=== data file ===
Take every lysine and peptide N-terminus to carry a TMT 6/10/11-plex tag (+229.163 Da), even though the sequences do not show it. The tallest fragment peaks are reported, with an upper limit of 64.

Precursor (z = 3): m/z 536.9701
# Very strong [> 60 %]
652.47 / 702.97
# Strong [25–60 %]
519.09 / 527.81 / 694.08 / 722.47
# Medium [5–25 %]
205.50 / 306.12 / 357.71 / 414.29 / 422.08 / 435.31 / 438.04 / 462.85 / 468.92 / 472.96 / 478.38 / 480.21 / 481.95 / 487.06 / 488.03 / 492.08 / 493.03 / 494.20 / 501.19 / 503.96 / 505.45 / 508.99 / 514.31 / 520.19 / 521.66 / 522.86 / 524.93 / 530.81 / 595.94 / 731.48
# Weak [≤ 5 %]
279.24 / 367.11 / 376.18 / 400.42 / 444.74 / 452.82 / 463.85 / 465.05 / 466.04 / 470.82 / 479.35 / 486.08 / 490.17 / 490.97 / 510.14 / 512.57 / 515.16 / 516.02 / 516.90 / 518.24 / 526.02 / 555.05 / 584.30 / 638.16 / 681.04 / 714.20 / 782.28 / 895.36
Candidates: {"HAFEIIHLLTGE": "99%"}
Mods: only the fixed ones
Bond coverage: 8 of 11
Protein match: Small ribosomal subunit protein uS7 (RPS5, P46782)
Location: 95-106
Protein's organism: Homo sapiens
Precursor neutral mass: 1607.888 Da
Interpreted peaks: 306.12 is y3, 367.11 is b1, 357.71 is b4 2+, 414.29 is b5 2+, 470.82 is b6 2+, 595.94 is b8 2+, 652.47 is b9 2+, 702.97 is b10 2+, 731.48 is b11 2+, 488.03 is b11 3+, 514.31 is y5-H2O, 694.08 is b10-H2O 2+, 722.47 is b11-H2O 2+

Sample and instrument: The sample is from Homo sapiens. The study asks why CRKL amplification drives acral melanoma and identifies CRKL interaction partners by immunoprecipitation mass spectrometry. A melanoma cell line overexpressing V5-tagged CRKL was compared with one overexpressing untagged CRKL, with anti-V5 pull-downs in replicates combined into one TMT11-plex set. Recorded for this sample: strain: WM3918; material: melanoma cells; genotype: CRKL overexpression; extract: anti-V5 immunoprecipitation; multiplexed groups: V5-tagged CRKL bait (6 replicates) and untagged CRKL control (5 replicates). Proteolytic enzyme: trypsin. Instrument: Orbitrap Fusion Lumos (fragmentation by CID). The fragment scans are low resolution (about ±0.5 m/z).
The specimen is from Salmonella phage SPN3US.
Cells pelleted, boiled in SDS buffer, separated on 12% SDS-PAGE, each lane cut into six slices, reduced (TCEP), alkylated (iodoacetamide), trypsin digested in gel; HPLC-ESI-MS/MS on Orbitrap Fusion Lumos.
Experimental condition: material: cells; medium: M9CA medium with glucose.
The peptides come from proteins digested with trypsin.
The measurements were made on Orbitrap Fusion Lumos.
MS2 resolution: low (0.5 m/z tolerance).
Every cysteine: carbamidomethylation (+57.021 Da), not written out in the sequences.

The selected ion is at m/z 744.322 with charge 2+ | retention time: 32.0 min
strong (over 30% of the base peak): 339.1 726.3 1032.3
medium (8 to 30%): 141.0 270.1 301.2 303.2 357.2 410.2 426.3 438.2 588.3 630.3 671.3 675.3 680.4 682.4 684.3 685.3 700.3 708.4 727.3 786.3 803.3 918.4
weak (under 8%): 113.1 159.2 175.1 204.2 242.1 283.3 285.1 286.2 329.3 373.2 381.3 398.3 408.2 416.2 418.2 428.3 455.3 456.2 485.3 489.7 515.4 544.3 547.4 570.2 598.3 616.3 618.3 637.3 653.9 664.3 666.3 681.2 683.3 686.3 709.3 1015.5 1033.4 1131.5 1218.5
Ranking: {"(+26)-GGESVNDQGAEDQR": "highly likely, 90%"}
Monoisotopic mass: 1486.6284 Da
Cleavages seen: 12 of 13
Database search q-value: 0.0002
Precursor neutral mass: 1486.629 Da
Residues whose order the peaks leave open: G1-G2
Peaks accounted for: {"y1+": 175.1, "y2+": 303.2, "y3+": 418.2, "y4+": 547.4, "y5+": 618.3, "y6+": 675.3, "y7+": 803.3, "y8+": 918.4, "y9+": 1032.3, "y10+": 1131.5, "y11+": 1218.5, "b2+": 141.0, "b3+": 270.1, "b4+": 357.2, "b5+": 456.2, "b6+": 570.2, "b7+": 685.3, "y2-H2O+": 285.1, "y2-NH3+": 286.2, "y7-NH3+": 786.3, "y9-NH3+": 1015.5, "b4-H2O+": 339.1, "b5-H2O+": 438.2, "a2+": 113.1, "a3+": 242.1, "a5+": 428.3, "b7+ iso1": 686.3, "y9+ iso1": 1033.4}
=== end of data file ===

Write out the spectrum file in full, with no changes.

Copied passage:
Take every lysine and peptide N-terminus to carry a TMT 6/10/11-plex tag (+229.163 Da), even though the sequences do not show it. The tallest fragment peaks are reported, with an upper limit of 64.

Precursor (z = 3): m/z 536.9701
# Very strong [> 60 %]
652.47 / 702.97
# Strong [25–60 %]
519.09 / 527.81 / 694.08 / 722.47
# Medium [5–25 %]
205.50 / 306.12 / 357.71 / 414.29 / 422.08 / 435.31 / 438.04 / 462.85 / 468.92 / 472.96 / 478.38 / 480.21 / 481.95 / 487.06 / 488.03 / 492.08 / 493.03 / 494.20 / 501.19 / 503.96 / 505.45 / 508.99 / 514.31 / 520.19 / 521.66 / 522.86 / 524.93 / 530.81 / 595.94 / 731.48
# Weak [≤ 5 %]
279.24 / 367.11 / 376.18 / 400.42 / 444.74 / 452.82 / 463.85 / 465.05 / 466.04 / 470.82 / 479.35 / 486.08 / 490.17 / 490.97 / 510.14 / 512.57 / 515.16 / 516.02 / 516.90 / 518.24 / 526.02 / 555.05 / 584.30 / 638.16 / 681.04 / 714.20 / 782.28 / 895.36
Candidates: {"HAFEIIHLLTGE": "99%"}
Mods: only the fixed ones
Bond coverage: 8 of 11
Protein match: Small ribosomal subunit protein uS7 (RPS5, P46782)
Location: 95-106
Protein's organism: Homo sapiens
Precursor neutral mass: 1607.888 Da
Interpreted peaks: 306.12 is y3, 367.11 is b1, 357.71 is b4 2+, 414.29 is b5 2+, 470.82 is b6 2+, 595.94 is b8 2+, 652.47 is b9 2+, 702.97 is b10 2+, 731.48 is b11 2+, 488.03 is b11 3+, 514.31 is y5-H2O, 694.08 is b10-H2O 2+, 722.47 is b11-H2O 2+

Sample and instrument: The sample is from Homo sapiens. The study asks why CRKL amplification drives acral melanoma and identifies CRKL interaction partners by immunoprecipitation mass spectrometry. A melanoma cell line overexpressing V5-tagged CRKL was compared with one overexpressing untagged CRKL, with anti-V5 pull-downs in replicates combined into one TMT11-plex set. Recorded for this sample: strain: WM3918; material: melanoma cells; genotype: CRKL overexpression; extract: anti-V5 immunoprecipitation; multiplexed groups: V5-tagged CRKL bait (6 replicates) and untagged CRKL control (5 replicates). Proteolytic enzyme: trypsin. Instrument: Orbitrap Fusion Lumos (fragmentation by CID). The fragment scans are low resolution (about ±0.5 m/z).
The specimen is from Salmonella phage SPN3US.
Cells pelleted, boiled in SDS buffer, separated on 12% SDS-PAGE, each lane cut into six slices, reduced (TCEP), alkylated (iodoacetamide), trypsin digested in gel; HPLC-ESI-MS/MS on Orbitrap Fusion Lumos.
Experimental condition: material: cells; medium: M9CA medium with glucose.
The peptides come from proteins digested with trypsin.
The measurements were made on Orbitrap Fusion Lumos.
MS2 resolution: low (0.5 m/z tolerance).
Every cysteine: carbamidomethylation (+57.021 Da), not written out in the sequences.

The selected ion is at m/z 744.322 with charge 2+ | retention time: 32.0 min
strong (over 30% of the base peak): 339.1 726.3 1032.3
medium (8 to 30%): 141.0 270.1 301.2 303.2 357.2 410.2 426.3 438.2 588.3 630.3 671.3 675.3 680.4 682.4 684.3 685.3 700.3 708.4 727.3 786.3 803.3 918.4
weak (under 8%): 113.1 159.2 175.1 204.2 242.1 283.3 285.1 286.2 329.3 373.2 381.3 398.3 408.2 416.2 418.2 428.3 455.3 456.2 485.3 489.7 515.4 544.3 547.4 570.2 598.3 616.3 618.3 637.3 653.9 664.3 666.3 681.2 683.3 686.3 709.3 1015.5 1033.4 1131.5 1218.5
Ranking: {"(+26)-GGESVNDQGAEDQR": "highly likely, 90%"}
Monoisotopic mass: 1486.6284 Da
Cleavages seen: 12 of 13
Database search q-value: 0.0002
Precursor neutral mass: 1486.629 Da
Residues whose order the peaks leave open: G1-G2
Peaks accounted for: {"y1+": 175.1, "y2+": 303.2, "y3+": 418.2, "y4+": 547.4, "y5+": 618.3, "y6+": 675.3, "y7+": 803.3, "y8+": 918.4, "y9+": 1032.3, "y10+": 1131.5, "y11+": 1218.5, "b2+": 141.0, "b3+": 270.1, "b4+": 357.2, "b5+": 456.2, "b6+": 570.2, "b7+": 685.3, "y2-H2O+": 285.1, "y2-NH3+": 286.2, "y7-NH3+": 786.3, "y9-NH3+": 1015.5, "b4-H2O+": 339.1, "b5-H2O+": 438.2, "a2+": 113.1, "a3+": 242.1, "a5+": 428.3, "b7+ iso1": 686.3, "y9+ iso1": 1033.4}